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Daydreaming, Default Networks, and Creativity

Head in the cloudsIs your mind ever really at rest? Does it ever switch completely off? Apparently not. Something is always going on. You may be focused or unfocused, thinking or dreaming, but something is always happening.

When we’re engaged in an attention-absorbing activity (AAA) – and especially a pleasurable AAA – the task-positive network kicks in. It helps us stay focused, pay attention, and accomplish specific tasks. It generally keeps us conscious of what we’re doing.

When we’re not engaged in an AAA, the default network kicks in, allowing our mind to wander. We can daydream, think about the future, “correct” mistakes we made in the past, and generally “zone out”. It’s what happens when your mind wanders away while reading or driving. It’s “negatively correlated” with parts of the brain that process visual stimuli, which may very well be related to inattentional blindness.

On average, some 30% of our waking time is devoted to daydreaming. The default network switches on and the task-positive network switches off. (They can’t both be on at the same time). Often, we are not aware that we are daydreaming, unless someone asks, a penny for your thoughts. Then we realize that we were somewhere else. Researchers on daydreaming essentially offer a penny for your thoughts at random intervals.

Why would we spend so much time daydreaming? It’s not completely clear. But people who have suffered long-term stress (like PTSD or child abuse) or who have some forms of autism seem to have difficulty activating their default network and daydreaming. As Josie Glausiusz writes in Scientific American, “The default network appears to be essential to generating our sense of self, suggesting that daydreaming plays a crucial role in who we are and how we integrate the outside word into our inner lives.”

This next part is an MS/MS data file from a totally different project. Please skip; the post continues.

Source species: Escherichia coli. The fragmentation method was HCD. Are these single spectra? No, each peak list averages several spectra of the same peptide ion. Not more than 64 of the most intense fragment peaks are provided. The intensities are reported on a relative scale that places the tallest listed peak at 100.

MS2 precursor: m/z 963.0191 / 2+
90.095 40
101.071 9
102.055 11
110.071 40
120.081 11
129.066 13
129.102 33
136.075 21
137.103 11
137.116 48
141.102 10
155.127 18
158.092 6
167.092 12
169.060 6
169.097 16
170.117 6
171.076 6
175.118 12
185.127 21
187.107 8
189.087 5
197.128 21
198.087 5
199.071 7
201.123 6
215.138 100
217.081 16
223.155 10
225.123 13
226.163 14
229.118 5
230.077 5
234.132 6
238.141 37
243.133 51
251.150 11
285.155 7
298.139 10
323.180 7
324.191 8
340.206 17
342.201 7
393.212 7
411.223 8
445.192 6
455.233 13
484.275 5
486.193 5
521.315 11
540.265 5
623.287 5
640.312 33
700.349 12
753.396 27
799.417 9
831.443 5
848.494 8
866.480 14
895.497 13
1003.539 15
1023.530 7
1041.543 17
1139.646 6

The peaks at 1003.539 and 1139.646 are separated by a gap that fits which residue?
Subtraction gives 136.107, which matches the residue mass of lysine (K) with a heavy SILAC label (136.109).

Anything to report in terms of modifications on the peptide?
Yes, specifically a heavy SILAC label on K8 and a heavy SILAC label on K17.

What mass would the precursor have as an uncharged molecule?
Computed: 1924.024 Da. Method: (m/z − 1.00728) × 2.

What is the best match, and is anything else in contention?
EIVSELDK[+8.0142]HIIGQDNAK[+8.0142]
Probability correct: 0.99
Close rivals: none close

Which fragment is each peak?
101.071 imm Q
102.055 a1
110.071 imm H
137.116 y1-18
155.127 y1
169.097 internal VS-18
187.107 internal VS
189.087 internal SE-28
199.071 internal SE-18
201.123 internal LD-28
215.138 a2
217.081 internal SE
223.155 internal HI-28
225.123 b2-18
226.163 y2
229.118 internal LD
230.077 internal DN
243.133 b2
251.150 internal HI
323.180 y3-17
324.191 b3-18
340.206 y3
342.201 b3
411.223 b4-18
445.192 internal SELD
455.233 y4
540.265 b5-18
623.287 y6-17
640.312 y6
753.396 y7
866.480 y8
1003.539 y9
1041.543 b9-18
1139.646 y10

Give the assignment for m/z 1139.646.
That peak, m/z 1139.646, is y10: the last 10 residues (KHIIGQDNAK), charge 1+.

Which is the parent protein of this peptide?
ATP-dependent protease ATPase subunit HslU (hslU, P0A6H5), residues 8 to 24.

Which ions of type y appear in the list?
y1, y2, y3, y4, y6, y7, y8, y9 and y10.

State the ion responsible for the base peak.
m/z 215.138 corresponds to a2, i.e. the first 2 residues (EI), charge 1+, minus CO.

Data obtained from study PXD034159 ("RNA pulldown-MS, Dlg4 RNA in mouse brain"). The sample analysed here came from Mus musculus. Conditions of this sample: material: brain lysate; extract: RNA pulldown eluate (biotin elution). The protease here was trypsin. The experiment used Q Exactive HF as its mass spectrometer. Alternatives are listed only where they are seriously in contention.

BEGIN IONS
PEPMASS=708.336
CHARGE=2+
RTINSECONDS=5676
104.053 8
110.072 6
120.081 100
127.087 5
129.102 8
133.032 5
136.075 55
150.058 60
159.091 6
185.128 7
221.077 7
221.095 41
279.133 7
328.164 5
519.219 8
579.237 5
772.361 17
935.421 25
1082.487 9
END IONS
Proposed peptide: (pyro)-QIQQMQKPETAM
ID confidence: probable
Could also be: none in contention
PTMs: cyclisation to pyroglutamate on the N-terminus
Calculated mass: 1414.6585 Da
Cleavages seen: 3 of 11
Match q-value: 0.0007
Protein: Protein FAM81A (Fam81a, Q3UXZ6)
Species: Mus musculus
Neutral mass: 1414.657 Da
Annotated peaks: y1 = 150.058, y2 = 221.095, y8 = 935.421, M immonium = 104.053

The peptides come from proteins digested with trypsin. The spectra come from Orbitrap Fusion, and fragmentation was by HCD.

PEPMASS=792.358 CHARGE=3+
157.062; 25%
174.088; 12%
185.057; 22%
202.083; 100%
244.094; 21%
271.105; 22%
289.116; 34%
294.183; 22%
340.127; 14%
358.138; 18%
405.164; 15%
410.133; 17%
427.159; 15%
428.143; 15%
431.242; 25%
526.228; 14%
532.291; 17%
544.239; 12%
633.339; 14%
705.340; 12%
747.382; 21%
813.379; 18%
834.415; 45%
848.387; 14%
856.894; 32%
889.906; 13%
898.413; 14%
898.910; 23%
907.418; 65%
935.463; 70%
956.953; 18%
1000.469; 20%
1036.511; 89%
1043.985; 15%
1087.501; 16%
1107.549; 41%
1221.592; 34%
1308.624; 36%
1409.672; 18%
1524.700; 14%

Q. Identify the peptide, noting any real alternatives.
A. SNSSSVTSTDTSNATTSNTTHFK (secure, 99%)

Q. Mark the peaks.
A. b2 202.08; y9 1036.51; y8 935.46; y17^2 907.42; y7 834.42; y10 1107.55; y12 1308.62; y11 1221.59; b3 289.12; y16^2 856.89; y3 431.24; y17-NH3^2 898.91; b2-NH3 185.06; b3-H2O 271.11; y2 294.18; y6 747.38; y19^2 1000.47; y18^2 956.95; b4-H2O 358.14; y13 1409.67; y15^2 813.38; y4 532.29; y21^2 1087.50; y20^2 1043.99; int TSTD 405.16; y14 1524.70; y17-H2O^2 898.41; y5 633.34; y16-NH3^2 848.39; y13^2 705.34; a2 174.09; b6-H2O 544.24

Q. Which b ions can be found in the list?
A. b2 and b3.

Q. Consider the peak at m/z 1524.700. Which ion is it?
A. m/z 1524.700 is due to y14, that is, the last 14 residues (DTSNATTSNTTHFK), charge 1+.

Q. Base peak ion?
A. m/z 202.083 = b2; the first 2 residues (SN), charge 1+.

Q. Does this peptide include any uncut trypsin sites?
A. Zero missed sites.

Daydreaming may also be related to creativity. Researchers at UC Santa Barbara used the Unusual Uses Task (UUT) to measure creativity under different conditions. (The UUT present you with a common object – like a brick – and asks you to come up with as many unusual uses as possible). The researchers found that “higher levels of mind wandering” were associated with improved performance on the UUT. On the other hand, thinking specifically about the UUT did not improve performance.

To promote creativity through daydreaming, however, it appears that we need to be conscious of our daydreaming. That’s not as easy as it sounds. When I’m daydreaming, I am indeed zoned out and the bright ideas I get while in that zone may never pop into my consciousness. The trick seems to be to ask the penny for your thoughts question of yourself. As you return from your daydream, think about what you were thinking about and capture it consciously. You may find a good solution to a problem … or a good topic for your blog.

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